A Southerner reveals her finest deviled egg techniques and recipes, from primary flavors to guacamole-inspired variations of your wildest deviled egg fantasies.
A plate of these fellas is almost always on the table at any Southern celebration, whether it’s a baby shower, tailgate, breakfast, or potluck. Easter deviled eggs are a thing: we always make many of them, using the dozen or two eggs we colored to greet the Easter bunny.
While I adore eating deviled eggs, I don’t necessarily enjoy making them. It used to take a long time to hard-boil, peel, and fill them. And, as a professional food stylist, I was distraught with the ones that refused to cooperate during peeling, with the shells adhering to the cooked egg white like glue.
Over the years, I tried every method in the book for easy-peel eggs:
- Adding baking soda or vinegar to the water.
- Starting with room-temperature eggs.
- Using older eggs, the list goes on.
While I noticed that older eggs peel easier than new eggs, the game changer was an incredible technique I read about in a Yummly article.
What’s the catch? Steaming fresh-from-the-fridge eggs rather than hard-boiling them. When I tried it, a lightbulb went off, and peeling has been a breeze ever since.
When I create deviled eggs now, I can focus on the enjoyable bits, like making inventive fillings and decorating them to my heart’s content.
How to make deviled eggs the easy way
As previously said, we will begin by steaming the eggs rather than boiling them. This guarantees that the membrane and shell do not fuse during cooking.
1. Steam the eggs; don’t boil them
Fill a wide saucepan with one inch of water and a steamer basket. Bring the water to a boil over high heat, covered. When steam appears, carefully add large cold eggs. Cover the kettle and bring the water back to a spot. Reduce the heat to medium-high and cook the eggs for 13-14 minutes.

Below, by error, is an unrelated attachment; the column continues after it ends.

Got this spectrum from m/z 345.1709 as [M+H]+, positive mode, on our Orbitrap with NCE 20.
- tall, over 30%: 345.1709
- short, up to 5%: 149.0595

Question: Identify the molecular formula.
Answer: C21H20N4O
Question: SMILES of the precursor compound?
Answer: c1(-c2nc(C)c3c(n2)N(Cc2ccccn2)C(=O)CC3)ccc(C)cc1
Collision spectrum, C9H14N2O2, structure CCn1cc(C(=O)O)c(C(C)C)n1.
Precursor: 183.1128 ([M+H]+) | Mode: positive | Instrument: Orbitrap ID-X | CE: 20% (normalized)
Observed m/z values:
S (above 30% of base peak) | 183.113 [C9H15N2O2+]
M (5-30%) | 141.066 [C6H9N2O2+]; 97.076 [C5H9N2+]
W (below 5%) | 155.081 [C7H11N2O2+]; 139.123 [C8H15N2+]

2. Plunge the eggs into an ice water bath
Transfer the eggs to an ice water bath as soon as they are done steaming to stop the cooking and avoid a gray-green ring from forming around the yolks.
3. Peel the hard-cooked eggs
Take the eggs out of the ice water and lightly tap or roll them on a surface. Remove the shells from the egg whites with care.
4. Halve the eggs and mash the yolks
Cut the eggs in half lengthwise with a sharp paring knife. Mash the cooked yolks with a pastry blender or fork in a bowl.
5. How to make deviled egg filling
Mix in your chosen filling ingredients (mayo, creative seasonings, etc.). See the recipes below for ideas!). Fill a piping bag with a star tip with the filling. Alternatively, cut a corner off a large zip-top plastic bag. Fill the egg white halves with the packing and decorate as desired.
The total time for basic deviled eggs is roughly 50 minutes, although only half is spent preparing them. The rest is chilling and steaming.
Read more: How to Prepare Yakisoba